The timing for the development of the anaemia would be about two weeks after starting the drug if it’s a first time exposure, or within a few days to a week if this is not the first exposure to the drug.
It is also underdiagnosed because the Coombs test is not a routine lab test. Samples usually have to be sent either to a university lab whose Immunology Department is equipped to do the testing, or to a specialised outside lab.
The cases reported in the veterinary literature were all quite severe with extensive destruction of red cells, profound weakness, even death. However, it is known from species where this is better studied that the anemia may also be mild. Those are the cases most likely to be missed. Stopping the offending drug may be all the treatment that is needed. If anemia persists, a course of corticosteroids is used.
Amaemia of chronic disease in Horses
Anaemia of chronic disease (AOCD) is probably the most common form of anaemia in horses. It is caused by a suppression of red blood cell production, rather than by any defect or inability of the bone marrow to produce red cells.
As already mentioned, kidney failure leads to decreased levels of EPO hormone, but chronic kidney disease is uncommon in horses. However, the inflammatory processes that underlie anaemia of chronic disease also suppress production of EPO.
AOCD is characterized by marked suppression in iron metabolism. Because iron flames inflammation, and is required in large amounts by many infectious organisms as well as malignancies, any disease associated with an inflammatory state triggers decreased iron absorption, decreased TIBC/transferrin, decreased transferrin saturation and increased ferritin to secure iron out of the circulation. At the same time, inflammatory cytokines stimulate the liver to produce a protein called hepcidin. Hepcidin prevents the intestinal cells and iron storage sites from releasing their iron. AOCD in the horse is a normocytic, normochromic anaemia.Anaemia of chronic disease can look like iron deficiency anaemia but Dr Kellon has not seen this, probably because iron stores in domestic horses are higher than they would need for a lifetime.Click To Tweet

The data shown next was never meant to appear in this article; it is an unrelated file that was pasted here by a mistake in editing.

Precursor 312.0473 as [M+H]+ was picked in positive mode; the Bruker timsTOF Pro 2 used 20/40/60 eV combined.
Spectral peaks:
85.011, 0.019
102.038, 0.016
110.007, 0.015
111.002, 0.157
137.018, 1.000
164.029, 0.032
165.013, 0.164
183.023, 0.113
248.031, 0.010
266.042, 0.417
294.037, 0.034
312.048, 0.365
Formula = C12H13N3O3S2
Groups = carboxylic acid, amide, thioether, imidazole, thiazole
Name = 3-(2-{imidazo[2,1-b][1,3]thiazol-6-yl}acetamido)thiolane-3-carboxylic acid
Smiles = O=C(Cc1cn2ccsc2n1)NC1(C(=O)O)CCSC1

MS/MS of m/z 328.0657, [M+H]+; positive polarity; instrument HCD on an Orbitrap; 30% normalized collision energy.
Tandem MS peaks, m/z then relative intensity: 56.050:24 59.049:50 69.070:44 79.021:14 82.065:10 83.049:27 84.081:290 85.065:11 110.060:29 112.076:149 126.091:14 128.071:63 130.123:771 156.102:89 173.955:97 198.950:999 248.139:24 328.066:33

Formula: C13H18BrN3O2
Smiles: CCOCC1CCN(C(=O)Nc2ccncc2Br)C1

Although the effect on iron metabolism can lead to AOCD eventually looking like iron deficiency anaemia, I have never seen this happen with a horse – probably because iron stores in domestic horses are typically many times higher than what they would need for a lifetime.
The inflammatory state induced by insulin resistance can lead to a mild AOCD in these horses. AOCD is typically more marked in horses with Cushing’s disease/PPID (pituitary pars intermedia dysfunction). This is because cortisol can block the effect of EPO in the bone marrow so these horses are taking a double whammy. The typical complete blood count (CBC) of a poorly controlled PPID horse will show:
- normocytic, normochromic anemia with hematocrit in the mid 20s to low 30s
- elevated neutrophil:lymphocyte ratio
The change in the neutrophil:lymphocyte ratio is a classical cortisol effect. In healthy adult horses, the ratio should be close to 1:1.
Anaemia in Older Horses
Finally, anaemia is a common finding in older horses, even if they do not have PPID or any obvious disease. Low grade anaemia in older horses is multifactorial. Inactivity, muscle wasting and an overall decrease in metabolic rate result in a lower requirement for oxygen. Many older horses will run hematocrits in the high 20s to low 30s and be perfectly normal.
That said, a new finding of anaemia should always trigger a physical exam and blood chemistry screen to look for possible underlying disease. If nothing else is found, a mild anaemia in an older horse is likely physiological and no cause for concern – or treatment.